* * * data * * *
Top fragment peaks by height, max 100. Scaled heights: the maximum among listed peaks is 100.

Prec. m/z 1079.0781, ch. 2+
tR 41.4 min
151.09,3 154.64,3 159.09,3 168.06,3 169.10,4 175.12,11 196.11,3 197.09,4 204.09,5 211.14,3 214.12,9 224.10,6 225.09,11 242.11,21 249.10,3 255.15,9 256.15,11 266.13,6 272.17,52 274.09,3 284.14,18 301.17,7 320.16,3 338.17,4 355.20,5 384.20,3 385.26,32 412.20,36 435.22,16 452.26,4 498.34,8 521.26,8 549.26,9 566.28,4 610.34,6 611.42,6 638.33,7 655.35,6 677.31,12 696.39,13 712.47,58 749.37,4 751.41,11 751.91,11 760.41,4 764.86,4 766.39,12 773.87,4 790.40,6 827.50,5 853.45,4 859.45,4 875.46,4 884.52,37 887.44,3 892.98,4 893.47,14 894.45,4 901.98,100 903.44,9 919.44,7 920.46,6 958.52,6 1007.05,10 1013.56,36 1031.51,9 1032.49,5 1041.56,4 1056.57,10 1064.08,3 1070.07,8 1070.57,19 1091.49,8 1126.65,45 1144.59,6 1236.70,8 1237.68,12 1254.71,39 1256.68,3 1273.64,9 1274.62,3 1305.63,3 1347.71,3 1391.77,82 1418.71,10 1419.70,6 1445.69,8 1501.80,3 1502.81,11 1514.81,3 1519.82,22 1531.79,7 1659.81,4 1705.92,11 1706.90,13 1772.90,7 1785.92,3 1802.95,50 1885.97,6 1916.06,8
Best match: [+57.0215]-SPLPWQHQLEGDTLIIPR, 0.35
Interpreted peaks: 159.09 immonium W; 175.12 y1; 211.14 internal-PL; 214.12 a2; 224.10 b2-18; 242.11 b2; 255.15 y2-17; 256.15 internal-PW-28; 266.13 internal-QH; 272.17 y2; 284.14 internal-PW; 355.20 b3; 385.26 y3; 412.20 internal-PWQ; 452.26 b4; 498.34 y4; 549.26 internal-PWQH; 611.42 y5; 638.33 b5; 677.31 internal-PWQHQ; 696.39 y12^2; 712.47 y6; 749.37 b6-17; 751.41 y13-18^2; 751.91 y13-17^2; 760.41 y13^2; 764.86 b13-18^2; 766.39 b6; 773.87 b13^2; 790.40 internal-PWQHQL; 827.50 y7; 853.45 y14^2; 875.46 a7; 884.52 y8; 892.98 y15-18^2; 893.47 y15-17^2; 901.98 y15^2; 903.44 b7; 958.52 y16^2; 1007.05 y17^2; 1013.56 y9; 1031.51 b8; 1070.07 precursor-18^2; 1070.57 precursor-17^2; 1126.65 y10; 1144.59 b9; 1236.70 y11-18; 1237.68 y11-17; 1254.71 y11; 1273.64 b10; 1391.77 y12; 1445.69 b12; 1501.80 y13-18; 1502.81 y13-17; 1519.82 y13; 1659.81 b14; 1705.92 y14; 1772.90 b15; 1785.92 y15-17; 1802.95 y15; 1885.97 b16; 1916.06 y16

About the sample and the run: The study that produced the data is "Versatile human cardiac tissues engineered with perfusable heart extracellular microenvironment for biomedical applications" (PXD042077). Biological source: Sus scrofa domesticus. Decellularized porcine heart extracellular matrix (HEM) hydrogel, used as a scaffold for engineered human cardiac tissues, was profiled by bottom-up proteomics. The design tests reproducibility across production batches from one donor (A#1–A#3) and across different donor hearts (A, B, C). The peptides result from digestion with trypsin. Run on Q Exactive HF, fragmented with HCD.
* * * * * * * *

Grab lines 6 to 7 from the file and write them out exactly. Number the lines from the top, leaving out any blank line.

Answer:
Interpreted peaks: 159.09 immonium W; 175.12 y1; 211.14 internal-PL; 214.12 a2; 224.10 b2-18; 242.11 b2; 255.15 y2-17; 256.15 internal-PW-28; 266.13 internal-QH; 272.17 y2; 284.14 internal-PW; 355.20 b3; 385.26 y3; 412.20 internal-PWQ; 452.26 b4; 498.34 y4; 549.26 internal-PWQH; 611.42 y5; 638.33 b5; 677.31 internal-PWQHQ; 696.39 y12^2; 712.47 y6; 749.37 b6-17; 751.41 y13-18^2; 751.91 y13-17^2; 760.41 y13^2; 764.86 b13-18^2; 766.39 b6; 773.87 b13^2; 790.40 internal-PWQHQL; 827.50 y7; 853.45 y14^2; 875.46 a7; 884.52 y8; 892.98 y15-18^2; 893.47 y15-17^2; 901.98 y15^2; 903.44 b7; 958.52 y16^2; 1007.05 y17^2; 1013.56 y9; 1031.51 b8; 1070.07 precursor-18^2; 1070.57 precursor-17^2; 1126.65 y10; 1144.59 b9; 1236.70 y11-18; 1237.68 y11-17; 1254.71 y11; 1273.64 b10; 1391.77 y12; 1445.69 b12; 1501.80 y13-18; 1502.81 y13-17; 1519.82 y13; 1659.81 b14; 1705.92 y14; 1772.90 b15; 1785.92 y15-17; 1802.95 y15; 1885.97 b16; 1916.06 y16

About the sample and the run: The study that produced the data is "Versatile human cardiac tissues engineered with perfusable heart extracellular microenvironment for biomedical applications" (PXD042077). Biological source: Sus scrofa domesticus. Decellularized porcine heart extracellular matrix (HEM) hydrogel, used as a scaffold for engineered human cardiac tissues, was profiled by bottom-up proteomics. The design tests reproducibility across production batches from one donor (A#1–A#3) and across different donor hearts (A, B, C). The peptides result from digestion with trypsin. Run on Q Exactive HF, fragmented with HCD.